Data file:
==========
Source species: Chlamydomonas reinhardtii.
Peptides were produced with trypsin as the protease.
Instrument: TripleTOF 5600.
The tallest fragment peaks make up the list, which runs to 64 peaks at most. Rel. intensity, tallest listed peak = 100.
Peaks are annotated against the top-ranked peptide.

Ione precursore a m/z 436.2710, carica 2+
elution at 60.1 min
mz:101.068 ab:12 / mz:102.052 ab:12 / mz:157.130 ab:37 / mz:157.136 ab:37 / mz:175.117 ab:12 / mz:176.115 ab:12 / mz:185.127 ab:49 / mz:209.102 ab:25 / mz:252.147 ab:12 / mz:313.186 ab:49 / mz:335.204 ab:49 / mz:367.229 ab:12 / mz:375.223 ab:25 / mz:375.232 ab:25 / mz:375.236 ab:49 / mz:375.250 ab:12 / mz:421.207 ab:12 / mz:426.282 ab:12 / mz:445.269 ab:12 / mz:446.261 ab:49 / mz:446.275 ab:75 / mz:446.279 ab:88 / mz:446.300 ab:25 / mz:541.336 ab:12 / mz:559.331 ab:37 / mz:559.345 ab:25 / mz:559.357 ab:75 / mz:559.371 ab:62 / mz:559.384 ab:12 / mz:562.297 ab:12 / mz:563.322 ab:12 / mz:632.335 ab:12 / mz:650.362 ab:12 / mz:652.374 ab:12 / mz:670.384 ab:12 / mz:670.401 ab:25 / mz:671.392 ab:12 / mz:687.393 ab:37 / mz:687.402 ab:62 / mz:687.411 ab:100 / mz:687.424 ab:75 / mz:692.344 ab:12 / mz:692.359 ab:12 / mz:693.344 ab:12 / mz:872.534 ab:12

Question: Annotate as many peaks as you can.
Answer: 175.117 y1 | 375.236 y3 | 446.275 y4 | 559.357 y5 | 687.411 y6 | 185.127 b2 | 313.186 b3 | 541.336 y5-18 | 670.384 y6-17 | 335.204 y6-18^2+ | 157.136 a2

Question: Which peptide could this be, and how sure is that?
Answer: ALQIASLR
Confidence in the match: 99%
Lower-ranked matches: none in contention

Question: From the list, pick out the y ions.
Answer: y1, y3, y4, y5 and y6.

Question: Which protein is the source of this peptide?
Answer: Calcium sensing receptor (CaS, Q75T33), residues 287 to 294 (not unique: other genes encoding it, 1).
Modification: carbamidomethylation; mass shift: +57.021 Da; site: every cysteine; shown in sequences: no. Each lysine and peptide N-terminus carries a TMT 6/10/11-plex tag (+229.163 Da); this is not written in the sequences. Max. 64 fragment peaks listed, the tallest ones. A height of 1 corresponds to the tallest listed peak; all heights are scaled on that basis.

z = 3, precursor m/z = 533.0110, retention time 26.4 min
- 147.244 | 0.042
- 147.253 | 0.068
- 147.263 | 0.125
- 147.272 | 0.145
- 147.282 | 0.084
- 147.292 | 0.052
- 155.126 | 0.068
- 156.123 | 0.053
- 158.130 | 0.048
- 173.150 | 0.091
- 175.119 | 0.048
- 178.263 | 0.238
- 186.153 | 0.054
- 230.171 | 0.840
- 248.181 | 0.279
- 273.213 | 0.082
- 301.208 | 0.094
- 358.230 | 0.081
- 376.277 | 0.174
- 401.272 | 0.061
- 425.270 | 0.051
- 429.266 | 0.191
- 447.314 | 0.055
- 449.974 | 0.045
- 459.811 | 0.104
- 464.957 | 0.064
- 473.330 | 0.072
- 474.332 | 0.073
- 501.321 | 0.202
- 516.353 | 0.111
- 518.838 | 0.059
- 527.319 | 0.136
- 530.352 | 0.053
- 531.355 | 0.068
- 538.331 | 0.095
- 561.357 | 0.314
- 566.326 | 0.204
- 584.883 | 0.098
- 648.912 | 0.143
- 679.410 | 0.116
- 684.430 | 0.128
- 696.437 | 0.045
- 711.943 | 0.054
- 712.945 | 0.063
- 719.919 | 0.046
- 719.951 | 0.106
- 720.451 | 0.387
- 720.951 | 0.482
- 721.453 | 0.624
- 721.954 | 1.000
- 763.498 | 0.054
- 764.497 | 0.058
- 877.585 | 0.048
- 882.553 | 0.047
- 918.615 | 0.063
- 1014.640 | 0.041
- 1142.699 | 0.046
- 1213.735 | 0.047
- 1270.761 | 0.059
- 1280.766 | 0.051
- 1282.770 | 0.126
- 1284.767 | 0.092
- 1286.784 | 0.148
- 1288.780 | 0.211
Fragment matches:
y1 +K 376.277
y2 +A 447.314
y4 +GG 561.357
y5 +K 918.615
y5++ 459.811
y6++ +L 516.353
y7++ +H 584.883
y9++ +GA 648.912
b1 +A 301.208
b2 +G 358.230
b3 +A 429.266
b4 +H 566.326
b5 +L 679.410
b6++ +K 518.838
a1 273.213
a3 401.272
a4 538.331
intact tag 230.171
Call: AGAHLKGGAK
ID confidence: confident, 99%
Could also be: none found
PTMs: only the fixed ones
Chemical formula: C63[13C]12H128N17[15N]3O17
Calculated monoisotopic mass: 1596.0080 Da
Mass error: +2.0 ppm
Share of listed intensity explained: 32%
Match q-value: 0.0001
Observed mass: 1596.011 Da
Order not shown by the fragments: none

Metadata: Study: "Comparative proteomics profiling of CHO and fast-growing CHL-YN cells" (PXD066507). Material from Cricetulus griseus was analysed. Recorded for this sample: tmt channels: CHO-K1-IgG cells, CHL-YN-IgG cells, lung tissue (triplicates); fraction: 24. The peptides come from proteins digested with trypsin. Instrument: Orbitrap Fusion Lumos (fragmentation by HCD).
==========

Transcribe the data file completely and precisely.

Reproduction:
Source species: Chlamydomonas reinhardtii.
Peptides were produced with trypsin as the protease.
Instrument: TripleTOF 5600.
The tallest fragment peaks make up the list, which runs to 64 peaks at most. Rel. intensity, tallest listed peak = 100.
Peaks are annotated against the top-ranked peptide.

Ione precursore a m/z 436.2710, carica 2+
elution at 60.1 min
mz:101.068 ab:12 / mz:102.052 ab:12 / mz:157.130 ab:37 / mz:157.136 ab:37 / mz:175.117 ab:12 / mz:176.115 ab:12 / mz:185.127 ab:49 / mz:209.102 ab:25 / mz:252.147 ab:12 / mz:313.186 ab:49 / mz:335.204 ab:49 / mz:367.229 ab:12 / mz:375.223 ab:25 / mz:375.232 ab:25 / mz:375.236 ab:49 / mz:375.250 ab:12 / mz:421.207 ab:12 / mz:426.282 ab:12 / mz:445.269 ab:12 / mz:446.261 ab:49 / mz:446.275 ab:75 / mz:446.279 ab:88 / mz:446.300 ab:25 / mz:541.336 ab:12 / mz:559.331 ab:37 / mz:559.345 ab:25 / mz:559.357 ab:75 / mz:559.371 ab:62 / mz:559.384 ab:12 / mz:562.297 ab:12 / mz:563.322 ab:12 / mz:632.335 ab:12 / mz:650.362 ab:12 / mz:652.374 ab:12 / mz:670.384 ab:12 / mz:670.401 ab:25 / mz:671.392 ab:12 / mz:687.393 ab:37 / mz:687.402 ab:62 / mz:687.411 ab:100 / mz:687.424 ab:75 / mz:692.344 ab:12 / mz:692.359 ab:12 / mz:693.344 ab:12 / mz:872.534 ab:12

Question: Annotate as many peaks as you can.
Answer: 175.117 y1 | 375.236 y3 | 446.275 y4 | 559.357 y5 | 687.411 y6 | 185.127 b2 | 313.186 b3 | 541.336 y5-18 | 670.384 y6-17 | 335.204 y6-18^2+ | 157.136 a2

Question: Which peptide could this be, and how sure is that?
Answer: ALQIASLR
Confidence in the match: 99%
Lower-ranked matches: none in contention

Question: From the list, pick out the y ions.
Answer: y1, y3, y4, y5 and y6.

Question: Which protein is the source of this peptide?
Answer: Calcium sensing receptor (CaS, Q75T33), residues 287 to 294 (not unique: other genes encoding it, 1).
Modification: carbamidomethylation; mass shift: +57.021 Da; site: every cysteine; shown in sequences: no. Each lysine and peptide N-terminus carries a TMT 6/10/11-plex tag (+229.163 Da); this is not written in the sequences. Max. 64 fragment peaks listed, the tallest ones. A height of 1 corresponds to the tallest listed peak; all heights are scaled on that basis.

z = 3, precursor m/z = 533.0110, retention time 26.4 min
- 147.244 | 0.042
- 147.253 | 0.068
- 147.263 | 0.125
- 147.272 | 0.145
- 147.282 | 0.084
- 147.292 | 0.052
- 155.126 | 0.068
- 156.123 | 0.053
- 158.130 | 0.048
- 173.150 | 0.091
- 175.119 | 0.048
- 178.263 | 0.238
- 186.153 | 0.054
- 230.171 | 0.840
- 248.181 | 0.279
- 273.213 | 0.082
- 301.208 | 0.094
- 358.230 | 0.081
- 376.277 | 0.174
- 401.272 | 0.061
- 425.270 | 0.051
- 429.266 | 0.191
- 447.314 | 0.055
- 449.974 | 0.045
- 459.811 | 0.104
- 464.957 | 0.064
- 473.330 | 0.072
- 474.332 | 0.073
- 501.321 | 0.202
- 516.353 | 0.111
- 518.838 | 0.059
- 527.319 | 0.136
- 530.352 | 0.053
- 531.355 | 0.068
- 538.331 | 0.095
- 561.357 | 0.314
- 566.326 | 0.204
- 584.883 | 0.098
- 648.912 | 0.143
- 679.410 | 0.116
- 684.430 | 0.128
- 696.437 | 0.045
- 711.943 | 0.054
- 712.945 | 0.063
- 719.919 | 0.046
- 719.951 | 0.106
- 720.451 | 0.387
- 720.951 | 0.482
- 721.453 | 0.624
- 721.954 | 1.000
- 763.498 | 0.054
- 764.497 | 0.058
- 877.585 | 0.048
- 882.553 | 0.047
- 918.615 | 0.063
- 1014.640 | 0.041
- 1142.699 | 0.046
- 1213.735 | 0.047
- 1270.761 | 0.059
- 1280.766 | 0.051
- 1282.770 | 0.126
- 1284.767 | 0.092
- 1286.784 | 0.148
- 1288.780 | 0.211
Fragment matches:
y1 +K 376.277
y2 +A 447.314
y4 +GG 561.357
y5 +K 918.615
y5++ 459.811
y6++ +L 516.353
y7++ +H 584.883
y9++ +GA 648.912
b1 +A 301.208
b2 +G 358.230
b3 +A 429.266
b4 +H 566.326
b5 +L 679.410
b6++ +K 518.838
a1 273.213
a3 401.272
a4 538.331
intact tag 230.171
Call: AGAHLKGGAK
ID confidence: confident, 99%
Could also be: none found
PTMs: only the fixed ones
Chemical formula: C63[13C]12H128N17[15N]3O17
Calculated monoisotopic mass: 1596.0080 Da
Mass error: +2.0 ppm
Share of listed intensity explained: 32%
Match q-value: 0.0001
Observed mass: 1596.011 Da
Order not shown by the fragments: none

Metadata: Study: "Comparative proteomics profiling of CHO and fast-growing CHL-YN cells" (PXD066507). Material from Cricetulus griseus was analysed. Recorded for this sample: tmt channels: CHO-K1-IgG cells, CHL-YN-IgG cells, lung tissue (triplicates); fraction: 24. The peptides come from proteins digested with trypsin. Instrument: Orbitrap Fusion Lumos (fragmentation by HCD).